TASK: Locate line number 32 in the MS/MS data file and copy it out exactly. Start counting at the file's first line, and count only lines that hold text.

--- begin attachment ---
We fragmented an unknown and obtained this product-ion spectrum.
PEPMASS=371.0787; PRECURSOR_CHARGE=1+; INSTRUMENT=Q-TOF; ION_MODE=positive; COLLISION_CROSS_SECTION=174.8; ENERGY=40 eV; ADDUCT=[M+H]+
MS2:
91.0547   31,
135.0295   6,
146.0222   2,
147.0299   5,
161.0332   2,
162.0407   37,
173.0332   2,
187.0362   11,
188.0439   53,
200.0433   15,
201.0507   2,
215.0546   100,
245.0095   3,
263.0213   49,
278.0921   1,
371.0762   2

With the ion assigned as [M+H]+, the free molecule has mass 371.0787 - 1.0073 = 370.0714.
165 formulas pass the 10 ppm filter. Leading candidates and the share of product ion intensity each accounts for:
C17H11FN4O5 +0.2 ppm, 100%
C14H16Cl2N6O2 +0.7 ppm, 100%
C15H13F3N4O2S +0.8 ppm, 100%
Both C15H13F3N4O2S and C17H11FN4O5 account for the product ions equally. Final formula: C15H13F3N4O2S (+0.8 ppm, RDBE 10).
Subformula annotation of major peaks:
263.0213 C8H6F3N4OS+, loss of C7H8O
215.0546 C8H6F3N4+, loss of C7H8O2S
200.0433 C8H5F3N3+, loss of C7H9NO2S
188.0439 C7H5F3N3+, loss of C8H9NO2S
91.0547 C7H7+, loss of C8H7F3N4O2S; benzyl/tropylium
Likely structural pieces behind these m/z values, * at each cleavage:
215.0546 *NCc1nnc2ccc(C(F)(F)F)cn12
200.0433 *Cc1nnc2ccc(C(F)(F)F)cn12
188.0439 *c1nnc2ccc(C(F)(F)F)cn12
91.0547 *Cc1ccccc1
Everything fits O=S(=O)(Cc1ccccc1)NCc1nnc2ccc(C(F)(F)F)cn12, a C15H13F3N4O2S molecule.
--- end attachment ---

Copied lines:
Likely structural pieces behind these m/z values, * at each cleavage: